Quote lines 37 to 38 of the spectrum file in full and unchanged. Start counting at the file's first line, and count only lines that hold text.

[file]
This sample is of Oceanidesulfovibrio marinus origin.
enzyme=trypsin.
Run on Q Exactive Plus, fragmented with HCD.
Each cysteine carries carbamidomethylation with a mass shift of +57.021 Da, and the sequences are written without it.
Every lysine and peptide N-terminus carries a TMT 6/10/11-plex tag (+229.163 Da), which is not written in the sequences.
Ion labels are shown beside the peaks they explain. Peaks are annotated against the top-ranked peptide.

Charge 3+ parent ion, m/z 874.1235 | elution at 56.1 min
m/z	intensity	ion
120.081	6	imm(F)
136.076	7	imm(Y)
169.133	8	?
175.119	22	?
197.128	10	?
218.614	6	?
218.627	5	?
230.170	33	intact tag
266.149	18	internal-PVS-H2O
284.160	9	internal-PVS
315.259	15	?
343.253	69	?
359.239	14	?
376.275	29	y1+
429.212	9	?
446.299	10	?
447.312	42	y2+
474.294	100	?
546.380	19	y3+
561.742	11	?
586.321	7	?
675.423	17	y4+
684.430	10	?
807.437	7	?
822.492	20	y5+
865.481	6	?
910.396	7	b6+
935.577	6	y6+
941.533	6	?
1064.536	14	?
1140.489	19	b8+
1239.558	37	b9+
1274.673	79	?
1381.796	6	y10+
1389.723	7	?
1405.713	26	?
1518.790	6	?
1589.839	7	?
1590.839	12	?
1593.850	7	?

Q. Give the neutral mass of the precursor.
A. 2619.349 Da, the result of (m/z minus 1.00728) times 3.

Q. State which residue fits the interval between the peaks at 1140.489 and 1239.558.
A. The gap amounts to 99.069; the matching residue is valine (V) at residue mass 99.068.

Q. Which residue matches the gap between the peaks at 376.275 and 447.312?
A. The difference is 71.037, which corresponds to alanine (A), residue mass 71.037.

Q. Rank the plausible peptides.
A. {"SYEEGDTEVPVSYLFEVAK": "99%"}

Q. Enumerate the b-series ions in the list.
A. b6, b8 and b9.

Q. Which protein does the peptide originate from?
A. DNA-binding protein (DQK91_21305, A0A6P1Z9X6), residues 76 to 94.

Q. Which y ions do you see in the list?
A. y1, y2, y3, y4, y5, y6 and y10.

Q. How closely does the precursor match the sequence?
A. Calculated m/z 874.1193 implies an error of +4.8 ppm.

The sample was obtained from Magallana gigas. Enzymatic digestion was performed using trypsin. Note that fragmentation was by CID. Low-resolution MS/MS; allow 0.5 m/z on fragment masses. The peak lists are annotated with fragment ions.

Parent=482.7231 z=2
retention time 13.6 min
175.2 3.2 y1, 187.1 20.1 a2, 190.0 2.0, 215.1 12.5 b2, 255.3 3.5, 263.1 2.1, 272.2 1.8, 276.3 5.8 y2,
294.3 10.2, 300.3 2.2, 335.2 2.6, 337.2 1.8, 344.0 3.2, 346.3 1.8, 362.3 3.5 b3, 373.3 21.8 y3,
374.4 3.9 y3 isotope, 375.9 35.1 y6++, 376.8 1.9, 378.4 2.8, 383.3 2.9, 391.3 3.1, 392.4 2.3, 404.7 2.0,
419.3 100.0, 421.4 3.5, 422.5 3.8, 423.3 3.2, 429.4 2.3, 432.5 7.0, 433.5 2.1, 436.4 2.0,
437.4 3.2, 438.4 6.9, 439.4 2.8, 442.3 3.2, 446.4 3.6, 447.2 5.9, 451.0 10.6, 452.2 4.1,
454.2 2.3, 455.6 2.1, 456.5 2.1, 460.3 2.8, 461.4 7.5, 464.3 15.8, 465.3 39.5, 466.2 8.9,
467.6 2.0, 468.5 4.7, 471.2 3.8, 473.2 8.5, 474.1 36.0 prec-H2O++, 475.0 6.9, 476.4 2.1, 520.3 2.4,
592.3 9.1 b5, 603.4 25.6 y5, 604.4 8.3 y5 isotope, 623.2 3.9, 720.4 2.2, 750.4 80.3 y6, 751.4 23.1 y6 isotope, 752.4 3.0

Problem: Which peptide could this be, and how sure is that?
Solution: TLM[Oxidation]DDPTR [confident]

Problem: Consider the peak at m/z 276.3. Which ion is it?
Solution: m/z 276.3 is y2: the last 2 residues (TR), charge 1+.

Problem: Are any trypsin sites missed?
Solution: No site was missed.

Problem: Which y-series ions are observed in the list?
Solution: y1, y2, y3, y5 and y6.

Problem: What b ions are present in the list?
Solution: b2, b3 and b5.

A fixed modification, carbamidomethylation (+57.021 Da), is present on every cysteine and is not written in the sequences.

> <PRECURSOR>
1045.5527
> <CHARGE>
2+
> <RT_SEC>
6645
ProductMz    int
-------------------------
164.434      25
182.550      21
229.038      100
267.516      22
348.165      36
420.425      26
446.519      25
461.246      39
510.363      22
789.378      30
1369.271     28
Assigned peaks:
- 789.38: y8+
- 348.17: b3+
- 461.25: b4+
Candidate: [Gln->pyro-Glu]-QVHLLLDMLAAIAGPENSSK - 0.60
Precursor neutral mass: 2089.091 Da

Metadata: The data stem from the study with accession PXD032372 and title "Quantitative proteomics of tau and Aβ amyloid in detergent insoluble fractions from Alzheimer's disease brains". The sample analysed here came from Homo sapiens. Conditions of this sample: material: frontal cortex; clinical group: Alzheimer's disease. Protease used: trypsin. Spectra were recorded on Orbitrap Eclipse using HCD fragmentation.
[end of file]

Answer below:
941.533	6	?
1064.536	14	?